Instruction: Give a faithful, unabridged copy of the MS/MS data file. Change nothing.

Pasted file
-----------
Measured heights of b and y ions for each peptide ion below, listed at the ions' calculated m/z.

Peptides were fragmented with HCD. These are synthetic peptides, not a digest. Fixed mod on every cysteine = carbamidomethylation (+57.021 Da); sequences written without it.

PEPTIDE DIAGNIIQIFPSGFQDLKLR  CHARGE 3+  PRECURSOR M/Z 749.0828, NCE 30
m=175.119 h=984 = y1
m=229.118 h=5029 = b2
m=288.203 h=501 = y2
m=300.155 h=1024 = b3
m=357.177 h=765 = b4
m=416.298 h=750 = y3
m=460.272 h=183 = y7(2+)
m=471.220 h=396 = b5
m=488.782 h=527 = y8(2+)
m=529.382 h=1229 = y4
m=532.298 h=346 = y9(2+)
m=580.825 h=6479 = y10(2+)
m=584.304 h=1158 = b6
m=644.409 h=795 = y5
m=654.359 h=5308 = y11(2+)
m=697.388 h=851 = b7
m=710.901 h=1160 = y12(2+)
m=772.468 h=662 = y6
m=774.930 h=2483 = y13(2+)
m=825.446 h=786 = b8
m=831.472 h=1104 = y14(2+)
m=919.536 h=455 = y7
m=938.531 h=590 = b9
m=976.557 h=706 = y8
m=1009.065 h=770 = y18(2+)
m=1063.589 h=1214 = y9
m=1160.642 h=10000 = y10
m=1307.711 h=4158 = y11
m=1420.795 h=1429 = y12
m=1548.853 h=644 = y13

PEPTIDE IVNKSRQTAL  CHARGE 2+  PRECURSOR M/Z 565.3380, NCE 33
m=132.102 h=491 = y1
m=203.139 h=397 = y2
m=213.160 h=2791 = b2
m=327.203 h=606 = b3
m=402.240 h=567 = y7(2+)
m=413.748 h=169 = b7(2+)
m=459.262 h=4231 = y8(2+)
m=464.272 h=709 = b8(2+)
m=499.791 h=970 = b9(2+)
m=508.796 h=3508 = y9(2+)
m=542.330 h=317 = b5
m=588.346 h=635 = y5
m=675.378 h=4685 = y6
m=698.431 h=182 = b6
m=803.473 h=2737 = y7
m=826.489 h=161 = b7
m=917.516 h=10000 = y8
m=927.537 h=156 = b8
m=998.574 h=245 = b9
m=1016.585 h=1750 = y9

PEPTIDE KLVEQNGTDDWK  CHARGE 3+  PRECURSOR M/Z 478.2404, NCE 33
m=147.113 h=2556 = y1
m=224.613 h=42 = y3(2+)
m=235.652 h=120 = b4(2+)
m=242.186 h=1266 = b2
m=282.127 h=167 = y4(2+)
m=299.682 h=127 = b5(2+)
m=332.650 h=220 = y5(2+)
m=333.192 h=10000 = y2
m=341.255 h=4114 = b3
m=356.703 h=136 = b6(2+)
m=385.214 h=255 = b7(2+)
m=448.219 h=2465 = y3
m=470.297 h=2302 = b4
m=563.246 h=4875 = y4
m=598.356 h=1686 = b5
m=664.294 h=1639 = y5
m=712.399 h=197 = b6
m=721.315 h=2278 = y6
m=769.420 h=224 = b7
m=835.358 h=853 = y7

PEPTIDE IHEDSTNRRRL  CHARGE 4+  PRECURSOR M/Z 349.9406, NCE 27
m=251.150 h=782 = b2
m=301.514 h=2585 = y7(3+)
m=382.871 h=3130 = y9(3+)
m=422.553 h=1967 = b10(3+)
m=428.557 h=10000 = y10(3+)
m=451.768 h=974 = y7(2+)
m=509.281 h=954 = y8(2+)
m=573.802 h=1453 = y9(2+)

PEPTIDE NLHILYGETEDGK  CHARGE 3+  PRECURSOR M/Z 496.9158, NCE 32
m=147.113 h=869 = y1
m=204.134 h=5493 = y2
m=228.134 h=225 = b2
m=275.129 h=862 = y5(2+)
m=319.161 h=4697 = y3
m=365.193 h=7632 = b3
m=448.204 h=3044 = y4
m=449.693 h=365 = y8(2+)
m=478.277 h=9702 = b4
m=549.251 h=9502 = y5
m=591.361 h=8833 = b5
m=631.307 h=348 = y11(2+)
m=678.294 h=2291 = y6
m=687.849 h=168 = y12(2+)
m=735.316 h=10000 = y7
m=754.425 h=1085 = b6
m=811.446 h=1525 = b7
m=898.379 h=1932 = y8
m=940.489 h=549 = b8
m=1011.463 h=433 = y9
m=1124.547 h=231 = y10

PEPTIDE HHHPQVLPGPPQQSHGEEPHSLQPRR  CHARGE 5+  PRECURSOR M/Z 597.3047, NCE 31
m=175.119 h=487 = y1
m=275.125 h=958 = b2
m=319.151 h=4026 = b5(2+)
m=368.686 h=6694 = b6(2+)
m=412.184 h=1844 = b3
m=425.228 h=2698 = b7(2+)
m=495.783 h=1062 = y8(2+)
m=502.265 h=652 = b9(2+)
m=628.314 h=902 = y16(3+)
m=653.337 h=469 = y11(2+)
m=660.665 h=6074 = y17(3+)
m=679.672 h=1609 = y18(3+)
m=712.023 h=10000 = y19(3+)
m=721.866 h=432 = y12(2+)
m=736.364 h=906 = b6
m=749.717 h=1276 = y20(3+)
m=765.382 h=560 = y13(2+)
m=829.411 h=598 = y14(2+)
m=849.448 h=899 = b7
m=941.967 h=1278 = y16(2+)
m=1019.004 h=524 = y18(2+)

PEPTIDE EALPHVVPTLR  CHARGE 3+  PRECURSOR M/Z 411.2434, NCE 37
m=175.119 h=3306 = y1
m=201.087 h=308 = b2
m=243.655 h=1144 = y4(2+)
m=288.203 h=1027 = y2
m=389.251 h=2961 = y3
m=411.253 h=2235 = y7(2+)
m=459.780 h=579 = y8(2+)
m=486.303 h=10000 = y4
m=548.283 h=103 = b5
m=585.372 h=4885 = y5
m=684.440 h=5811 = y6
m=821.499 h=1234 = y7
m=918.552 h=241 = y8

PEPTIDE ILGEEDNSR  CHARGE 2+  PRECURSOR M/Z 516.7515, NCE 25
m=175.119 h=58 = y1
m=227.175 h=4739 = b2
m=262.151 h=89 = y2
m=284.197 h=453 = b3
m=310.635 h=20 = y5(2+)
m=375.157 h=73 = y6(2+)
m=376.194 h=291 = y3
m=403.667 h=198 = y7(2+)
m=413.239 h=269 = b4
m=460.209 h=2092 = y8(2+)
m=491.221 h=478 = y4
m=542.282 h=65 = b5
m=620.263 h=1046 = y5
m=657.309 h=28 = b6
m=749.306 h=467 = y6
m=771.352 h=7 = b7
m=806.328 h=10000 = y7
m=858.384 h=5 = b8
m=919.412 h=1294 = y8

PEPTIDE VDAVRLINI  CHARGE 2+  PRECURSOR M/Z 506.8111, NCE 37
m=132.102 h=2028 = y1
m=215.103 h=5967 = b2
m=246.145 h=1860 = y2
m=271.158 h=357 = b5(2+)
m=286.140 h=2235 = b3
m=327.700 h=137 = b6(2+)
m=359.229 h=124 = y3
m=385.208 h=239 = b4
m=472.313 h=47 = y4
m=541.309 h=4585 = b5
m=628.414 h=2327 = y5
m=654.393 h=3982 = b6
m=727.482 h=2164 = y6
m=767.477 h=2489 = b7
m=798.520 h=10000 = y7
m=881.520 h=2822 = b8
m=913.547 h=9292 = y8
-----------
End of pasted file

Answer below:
Measured heights of b and y ions for each peptide ion below, listed at the ions' calculated m/z.

Peptides were fragmented with HCD. These are synthetic peptides, not a digest. Fixed mod on every cysteine = carbamidomethylation (+57.021 Da); sequences written without it.

PEPTIDE DIAGNIIQIFPSGFQDLKLR  CHARGE 3+  PRECURSOR M/Z 749.0828, NCE 30
m=175.119 h=984 = y1
m=229.118 h=5029 = b2
m=288.203 h=501 = y2
m=300.155 h=1024 = b3
m=357.177 h=765 = b4
m=416.298 h=750 = y3
m=460.272 h=183 = y7(2+)
m=471.220 h=396 = b5
m=488.782 h=527 = y8(2+)
m=529.382 h=1229 = y4
m=532.298 h=346 = y9(2+)
m=580.825 h=6479 = y10(2+)
m=584.304 h=1158 = b6
m=644.409 h=795 = y5
m=654.359 h=5308 = y11(2+)
m=697.388 h=851 = b7
m=710.901 h=1160 = y12(2+)
m=772.468 h=662 = y6
m=774.930 h=2483 = y13(2+)
m=825.446 h=786 = b8
m=831.472 h=1104 = y14(2+)
m=919.536 h=455 = y7
m=938.531 h=590 = b9
m=976.557 h=706 = y8
m=1009.065 h=770 = y18(2+)
m=1063.589 h=1214 = y9
m=1160.642 h=10000 = y10
m=1307.711 h=4158 = y11
m=1420.795 h=1429 = y12
m=1548.853 h=644 = y13

PEPTIDE IVNKSRQTAL  CHARGE 2+  PRECURSOR M/Z 565.3380, NCE 33
m=132.102 h=491 = y1
m=203.139 h=397 = y2
m=213.160 h=2791 = b2
m=327.203 h=606 = b3
m=402.240 h=567 = y7(2+)
m=413.748 h=169 = b7(2+)
m=459.262 h=4231 = y8(2+)
m=464.272 h=709 = b8(2+)
m=499.791 h=970 = b9(2+)
m=508.796 h=3508 = y9(2+)
m=542.330 h=317 = b5
m=588.346 h=635 = y5
m=675.378 h=4685 = y6
m=698.431 h=182 = b6
m=803.473 h=2737 = y7
m=826.489 h=161 = b7
m=917.516 h=10000 = y8
m=927.537 h=156 = b8
m=998.574 h=245 = b9
m=1016.585 h=1750 = y9

PEPTIDE KLVEQNGTDDWK  CHARGE 3+  PRECURSOR M/Z 478.2404, NCE 33
m=147.113 h=2556 = y1
m=224.613 h=42 = y3(2+)
m=235.652 h=120 = b4(2+)
m=242.186 h=1266 = b2
m=282.127 h=167 = y4(2+)
m=299.682 h=127 = b5(2+)
m=332.650 h=220 = y5(2+)
m=333.192 h=10000 = y2
m=341.255 h=4114 = b3
m=356.703 h=136 = b6(2+)
m=385.214 h=255 = b7(2+)
m=448.219 h=2465 = y3
m=470.297 h=2302 = b4
m=563.246 h=4875 = y4
m=598.356 h=1686 = b5
m=664.294 h=1639 = y5
m=712.399 h=197 = b6
m=721.315 h=2278 = y6
m=769.420 h=224 = b7
m=835.358 h=853 = y7

PEPTIDE IHEDSTNRRRL  CHARGE 4+  PRECURSOR M/Z 349.9406, NCE 27
m=251.150 h=782 = b2
m=301.514 h=2585 = y7(3+)
m=382.871 h=3130 = y9(3+)
m=422.553 h=1967 = b10(3+)
m=428.557 h=10000 = y10(3+)
m=451.768 h=974 = y7(2+)
m=509.281 h=954 = y8(2+)
m=573.802 h=1453 = y9(2+)

PEPTIDE NLHILYGETEDGK  CHARGE 3+  PRECURSOR M/Z 496.9158, NCE 32
m=147.113 h=869 = y1
m=204.134 h=5493 = y2
m=228.134 h=225 = b2
m=275.129 h=862 = y5(2+)
m=319.161 h=4697 = y3
m=365.193 h=7632 = b3
m=448.204 h=3044 = y4
m=449.693 h=365 = y8(2+)
m=478.277 h=9702 = b4
m=549.251 h=9502 = y5
m=591.361 h=8833 = b5
m=631.307 h=348 = y11(2+)
m=678.294 h=2291 = y6
m=687.849 h=168 = y12(2+)
m=735.316 h=10000 = y7
m=754.425 h=1085 = b6
m=811.446 h=1525 = b7
m=898.379 h=1932 = y8
m=940.489 h=549 = b8
m=1011.463 h=433 = y9
m=1124.547 h=231 = y10

PEPTIDE HHHPQVLPGPPQQSHGEEPHSLQPRR  CHARGE 5+  PRECURSOR M/Z 597.3047, NCE 31
m=175.119 h=487 = y1
m=275.125 h=958 = b2
m=319.151 h=4026 = b5(2+)
m=368.686 h=6694 = b6(2+)
m=412.184 h=1844 = b3
m=425.228 h=2698 = b7(2+)
m=495.783 h=1062 = y8(2+)
m=502.265 h=652 = b9(2+)
m=628.314 h=902 = y16(3+)
m=653.337 h=469 = y11(2+)
m=660.665 h=6074 = y17(3+)
m=679.672 h=1609 = y18(3+)
m=712.023 h=10000 = y19(3+)
m=721.866 h=432 = y12(2+)
m=736.364 h=906 = b6
m=749.717 h=1276 = y20(3+)
m=765.382 h=560 = y13(2+)
m=829.411 h=598 = y14(2+)
m=849.448 h=899 = b7
m=941.967 h=1278 = y16(2+)
m=1019.004 h=524 = y18(2+)

PEPTIDE EALPHVVPTLR  CHARGE 3+  PRECURSOR M/Z 411.2434, NCE 37
m=175.119 h=3306 = y1
m=201.087 h=308 = b2
m=243.655 h=1144 = y4(2+)
m=288.203 h=1027 = y2
m=389.251 h=2961 = y3
m=411.253 h=2235 = y7(2+)
m=459.780 h=579 = y8(2+)
m=486.303 h=10000 = y4
m=548.283 h=103 = b5
m=585.372 h=4885 = y5
m=684.440 h=5811 = y6
m=821.499 h=1234 = y7
m=918.552 h=241 = y8

PEPTIDE ILGEEDNSR  CHARGE 2+  PRECURSOR M/Z 516.7515, NCE 25
m=175.119 h=58 = y1
m=227.175 h=4739 = b2
m=262.151 h=89 = y2
m=284.197 h=453 = b3
m=310.635 h=20 = y5(2+)
m=375.157 h=73 = y6(2+)
m=376.194 h=291 = y3
m=403.667 h=198 = y7(2+)
m=413.239 h=269 = b4
m=460.209 h=2092 = y8(2+)
m=491.221 h=478 = y4
m=542.282 h=65 = b5
m=620.263 h=1046 = y5
m=657.309 h=28 = b6
m=749.306 h=467 = y6
m=771.352 h=7 = b7
m=806.328 h=10000 = y7
m=858.384 h=5 = b8
m=919.412 h=1294 = y8

PEPTIDE VDAVRLINI  CHARGE 2+  PRECURSOR M/Z 506.8111, NCE 37
m=132.102 h=2028 = y1
m=215.103 h=5967 = b2
m=246.145 h=1860 = y2
m=271.158 h=357 = b5(2+)
m=286.140 h=2235 = b3
m=327.700 h=137 = b6(2+)
m=359.229 h=124 = y3
m=385.208 h=239 = b4
m=472.313 h=47 = y4
m=541.309 h=4585 = b5
m=628.414 h=2327 = y5
m=654.393 h=3982 = b6
m=727.482 h=2164 = y6
m=767.477 h=2489 = b7
m=798.520 h=10000 = y7
m=881.520 h=2822 = b8
m=913.547 h=9292 = y8